5. If thou willingly bear the Crossit will bear theeand will bring theeto the end which thou seekesteven where there shall be the end of suffering;though it shall not be here. If thou bear it unwillinglythou makest a burdenfor thyself and greatly increaseth thy loadand yet thou must bear it. If thoucast away one crosswithout doubt thou shalt find another and perchance aheavier.

6. Thinkest thou to escape what no mortal hath been able to avoid? Which ofthe saints in the world hath been without the cross and tribulation? For noteven Jesus Christ our Lord was one hour without the anguish of His Passionsolong as He lived. It behoovedHe saidChrist to suffer and to rise from thedeadand so enter into his glory. * And how dost thou seek another way thanthis royal waywhich is the way of the Holy Cross? -

* Luke xxiv. 46. -

7. The whole life of Christ was a cross and martyrdomand dost thou seek forthyself rest and joy? Thou art wrongthou art wrongif thou seekest aught butto suffer tribulationsfor this whole mortal life is full of miseriesand setround with crosses. And the higher a man hath advanced in the spirittheheavier crosses he will often findbecause the sorrow of his banishmentincreaseth with the strength of his love.

8. But yet the man who is thus in so many wise afflictedis not withoutrefreshment of consolationbecause he feeleth abundant fruit to be growingwithin him out of the bearing of his cross. For whilst he willingly submittethhimself to itevery burden of tribulation is turned into an assurance of divinecomfortand the more the flesh is wasted by afflictionthe more is the spiritstrengthened mightily by inward grace. And ofttimes so greatly is he comfortedby the desire for tribulation and adversitythrough love of conformity to theCross of Christthat he would not be without sorrow and tribulation; for hebelieveth that he shall be the more acceptable to Godthe more and the heavierburdens he is able to bear for His sake. This is not the virtue of manbut thegrace of Christ which hath such power and energy in the weak fleshthat what itnaturally hateth and fleeth fromthis it draweth to and loveth through fervourof spirit.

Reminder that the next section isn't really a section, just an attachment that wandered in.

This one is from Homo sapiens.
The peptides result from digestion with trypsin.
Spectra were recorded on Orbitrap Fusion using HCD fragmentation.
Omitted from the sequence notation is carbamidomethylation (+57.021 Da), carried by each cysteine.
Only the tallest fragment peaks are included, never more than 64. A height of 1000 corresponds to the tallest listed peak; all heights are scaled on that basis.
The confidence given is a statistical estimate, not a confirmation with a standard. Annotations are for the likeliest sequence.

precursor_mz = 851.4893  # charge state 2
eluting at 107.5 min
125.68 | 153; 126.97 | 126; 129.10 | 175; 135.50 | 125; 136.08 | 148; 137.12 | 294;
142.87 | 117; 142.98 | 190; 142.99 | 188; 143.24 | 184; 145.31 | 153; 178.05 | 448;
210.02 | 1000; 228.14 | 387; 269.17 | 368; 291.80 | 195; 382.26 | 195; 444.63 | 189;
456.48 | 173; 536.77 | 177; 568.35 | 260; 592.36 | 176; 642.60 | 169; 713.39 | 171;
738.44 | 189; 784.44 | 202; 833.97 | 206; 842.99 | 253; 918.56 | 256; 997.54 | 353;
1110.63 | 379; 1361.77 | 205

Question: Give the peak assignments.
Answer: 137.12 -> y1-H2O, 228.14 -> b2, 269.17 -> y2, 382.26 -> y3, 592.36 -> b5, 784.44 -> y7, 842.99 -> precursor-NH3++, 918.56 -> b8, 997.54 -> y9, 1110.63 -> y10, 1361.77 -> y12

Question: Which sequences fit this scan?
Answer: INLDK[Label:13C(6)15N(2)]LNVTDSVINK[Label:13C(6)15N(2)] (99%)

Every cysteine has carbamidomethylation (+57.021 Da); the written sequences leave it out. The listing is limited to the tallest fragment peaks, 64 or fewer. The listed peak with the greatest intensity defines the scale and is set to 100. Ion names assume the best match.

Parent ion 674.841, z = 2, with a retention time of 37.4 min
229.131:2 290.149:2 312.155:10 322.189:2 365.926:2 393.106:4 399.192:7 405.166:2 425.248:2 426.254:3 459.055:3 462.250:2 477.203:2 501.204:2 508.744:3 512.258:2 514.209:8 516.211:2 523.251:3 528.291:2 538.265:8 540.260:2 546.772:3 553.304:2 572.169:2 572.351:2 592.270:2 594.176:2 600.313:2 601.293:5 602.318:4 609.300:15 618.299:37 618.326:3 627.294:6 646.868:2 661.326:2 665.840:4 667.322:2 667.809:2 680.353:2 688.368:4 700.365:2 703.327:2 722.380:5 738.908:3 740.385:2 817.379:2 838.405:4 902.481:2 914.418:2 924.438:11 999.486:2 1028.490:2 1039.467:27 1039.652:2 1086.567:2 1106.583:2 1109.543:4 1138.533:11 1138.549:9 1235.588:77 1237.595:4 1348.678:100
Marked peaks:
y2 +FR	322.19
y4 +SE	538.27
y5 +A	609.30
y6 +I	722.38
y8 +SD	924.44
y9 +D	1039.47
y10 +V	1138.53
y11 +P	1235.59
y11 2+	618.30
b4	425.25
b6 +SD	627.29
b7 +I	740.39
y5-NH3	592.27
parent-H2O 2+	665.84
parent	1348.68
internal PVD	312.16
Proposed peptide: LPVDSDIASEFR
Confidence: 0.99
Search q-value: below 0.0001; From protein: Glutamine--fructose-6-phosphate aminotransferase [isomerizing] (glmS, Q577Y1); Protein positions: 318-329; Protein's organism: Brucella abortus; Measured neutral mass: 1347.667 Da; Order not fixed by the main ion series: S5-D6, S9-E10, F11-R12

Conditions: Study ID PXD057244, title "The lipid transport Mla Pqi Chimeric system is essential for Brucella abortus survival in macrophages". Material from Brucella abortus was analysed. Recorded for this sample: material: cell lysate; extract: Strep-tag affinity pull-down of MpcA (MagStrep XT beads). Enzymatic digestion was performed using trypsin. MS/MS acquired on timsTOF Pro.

9. It is not in the nature of man to bear the crossto love the crosstokeep under the body and to bring it into subjectionto fly from honourstobear reproaches meeklyto despise self and desire to be despisedto bear alladversities and lossesand to desire no prosperity in this world. If thoulookest to thyselfthou wilt of thyself be able to do none of this; but if thoutrustest in the Lordendurance shall be given thee from heavenand the worldand the flesh shall be made subject to thy command. Yeathou shalt not evenfear thine adversary the devilif thou be armed with faith and signed with theCross of Christ.

10. Set thyselfthereforelike a good and faithful servant of Christtothe manful bearing of the Cross of thy Lordwho out of love was crucified forthee. Prepare thyself for the bearing many adversities and manifold troubles inthis wretched life; because so it shall be with thee wheresoever thou artandso in very deed thou shalt find itwherever thou hide thyself. This it must be;and there is no means of escaping from tribulation and sorrowexcept to bearthem patiently. Drink thou lovingly thy Lord's cup if thou desirest to be Hisfriend and to have thy lot with Him. Leave consolations to Godlet Him do asseemeth best to Him concerning them. But do thou set thyself to enduretribulationsand reckon them the best consolations; for the sufferings of thispresent time are not worthy to be compared with the glory which shall berevealed in us* nor would they be even if thou wert to endure them all. -

* Romans viii. 18. -

11. When thou hast come to thisthat tribulation is sweet and pleasant tothee for Christ's sakethen reckon that it is well with theebecause thou hastfound paradise on earth. So long as it is hard to thee to suffer and thoudesirest to escapeso long it will not be well with theeand tribulations willfollow thee everywhere.